Julius, you’re the first Africa-based fighter to unify two world titles. Is there any motivation to keep those belts and defend against your mandatory opponents? Or is the opportunity to fight a Terence Crawford more important?
I am honored to be the first. Africa had a lot of great fighters and I am following in their footsteps. At home, we had Harry Simon who led the way, then Paulus Moses followed by Paulus Ambunda. It’s good motivation when you train and spar with former world champions. Every fighter wants to keep their belts and I want to do the same because keeping them means winning. If the fight between Crawford happens, I want to make it clear that we will not be taking the fight just to fight him, but because we know we will win and unify all belts.
You seemed to win over many U.K. fans with your win over Ricky Burns. How did the U.K. treat you?
I am grateful for the fans in the UK. I have never seen such a loud and hostile bunch of excited boxing fans in one arena. What humbled me about the fans is how they accepted and embraced the final result. They congratulated me and my team even though they were disappointed and that is what you want to see in the sport of boxing. Fighting in Scotland was a great experience, we remained focused on our goal and working with Matchroom Sports was an honor. I hope to return to the UK one day for another great fight.
What was your take on Burns as a fighter? Was it as easy as it looked to us from the outside?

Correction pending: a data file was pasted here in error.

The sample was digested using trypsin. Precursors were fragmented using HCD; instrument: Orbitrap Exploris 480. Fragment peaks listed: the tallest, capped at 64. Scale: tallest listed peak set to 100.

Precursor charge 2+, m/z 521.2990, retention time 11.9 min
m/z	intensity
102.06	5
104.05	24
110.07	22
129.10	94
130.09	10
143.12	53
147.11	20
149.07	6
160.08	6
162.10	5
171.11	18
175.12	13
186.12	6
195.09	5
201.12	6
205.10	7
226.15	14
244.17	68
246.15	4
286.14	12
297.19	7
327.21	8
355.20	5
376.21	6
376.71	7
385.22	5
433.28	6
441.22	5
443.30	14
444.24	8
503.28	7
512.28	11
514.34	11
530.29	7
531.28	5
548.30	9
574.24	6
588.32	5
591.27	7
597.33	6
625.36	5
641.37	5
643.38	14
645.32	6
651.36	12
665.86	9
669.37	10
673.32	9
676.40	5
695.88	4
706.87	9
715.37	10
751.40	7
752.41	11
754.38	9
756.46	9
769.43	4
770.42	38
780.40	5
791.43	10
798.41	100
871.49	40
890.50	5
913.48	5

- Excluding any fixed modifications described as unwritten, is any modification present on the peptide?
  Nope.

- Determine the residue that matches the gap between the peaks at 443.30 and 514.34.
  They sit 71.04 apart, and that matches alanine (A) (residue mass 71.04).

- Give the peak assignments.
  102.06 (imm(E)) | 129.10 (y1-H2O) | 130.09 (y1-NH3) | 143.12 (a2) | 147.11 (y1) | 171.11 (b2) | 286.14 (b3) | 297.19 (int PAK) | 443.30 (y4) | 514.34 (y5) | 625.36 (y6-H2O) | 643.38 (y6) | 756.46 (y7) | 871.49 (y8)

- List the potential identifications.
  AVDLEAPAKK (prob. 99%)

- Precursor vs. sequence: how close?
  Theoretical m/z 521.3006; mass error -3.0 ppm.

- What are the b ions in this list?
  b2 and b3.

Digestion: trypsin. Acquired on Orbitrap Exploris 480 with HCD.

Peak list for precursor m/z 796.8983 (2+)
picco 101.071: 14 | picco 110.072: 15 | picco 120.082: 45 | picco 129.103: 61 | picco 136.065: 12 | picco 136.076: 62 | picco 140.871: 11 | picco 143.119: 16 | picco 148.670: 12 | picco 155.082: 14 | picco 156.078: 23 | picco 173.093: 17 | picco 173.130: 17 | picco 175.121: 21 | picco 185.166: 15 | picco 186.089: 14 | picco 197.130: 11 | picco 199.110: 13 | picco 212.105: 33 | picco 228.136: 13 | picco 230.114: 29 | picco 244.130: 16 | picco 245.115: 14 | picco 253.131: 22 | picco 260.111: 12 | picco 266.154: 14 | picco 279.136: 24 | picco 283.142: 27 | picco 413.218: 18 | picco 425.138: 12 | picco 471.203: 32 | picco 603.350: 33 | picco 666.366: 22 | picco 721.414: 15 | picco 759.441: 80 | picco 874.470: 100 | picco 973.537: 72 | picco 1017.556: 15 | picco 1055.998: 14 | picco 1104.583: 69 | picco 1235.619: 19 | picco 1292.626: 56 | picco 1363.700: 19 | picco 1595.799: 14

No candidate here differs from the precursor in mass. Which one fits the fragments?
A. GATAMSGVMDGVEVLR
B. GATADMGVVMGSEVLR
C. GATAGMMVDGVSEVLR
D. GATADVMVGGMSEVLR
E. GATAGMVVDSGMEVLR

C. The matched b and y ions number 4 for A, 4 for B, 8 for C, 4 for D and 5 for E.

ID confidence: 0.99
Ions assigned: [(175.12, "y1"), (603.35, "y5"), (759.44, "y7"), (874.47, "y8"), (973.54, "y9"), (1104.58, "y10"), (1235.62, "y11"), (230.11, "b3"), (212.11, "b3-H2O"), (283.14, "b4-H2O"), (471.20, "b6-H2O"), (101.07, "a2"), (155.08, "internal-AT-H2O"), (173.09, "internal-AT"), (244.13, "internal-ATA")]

I am told it looked easy from the outside but it was a tough fight. Burns is a good fighter, two-time world champion and very experienced. I had to change strategy a bit and went full steam. Yes, I ended up dominating the fight but it does not mean he is not a good fighter, he just met a much better fighter in me and that is completely normal. I wish him all the best in his career.
It’s a pity that the rest of the world is only seeing me now. Africa has a lot of great fighters, all they need is the opportunity and exposure.
There is a great boxing scene in Namibia that appears to be on the rise.
Oh yes, Namibia is the home of Africa’s most promising talent, and what makes it great is the exciting and committed boxing fans. MTC Promotions is obviously the biggest and most established Promoter in Namibia and we are all proud to be a part of this revolution. Former world champion Paulus Moses is still going strong, former WBO world champion Paulus Ambunda is still around and highly rated. The list goes on: Sakaria Lukas in the featherweight division—what a great talent, Walter Kautondokwa at 160, Immanuel Naidjala at bantamweight and upcoming stars like Mikka Shonena in welterweight. We have a pool of talent to mesmerize the world for the next decade.
Finally, Julius, anything you want to say in closing?
Thanks for the opportunity to speak to you, African boxing will only rise if we rise ourselves and I commend the African Boxing initiative from BoxingAfrica.com and encourage all African promoters to keep it alive and exciting.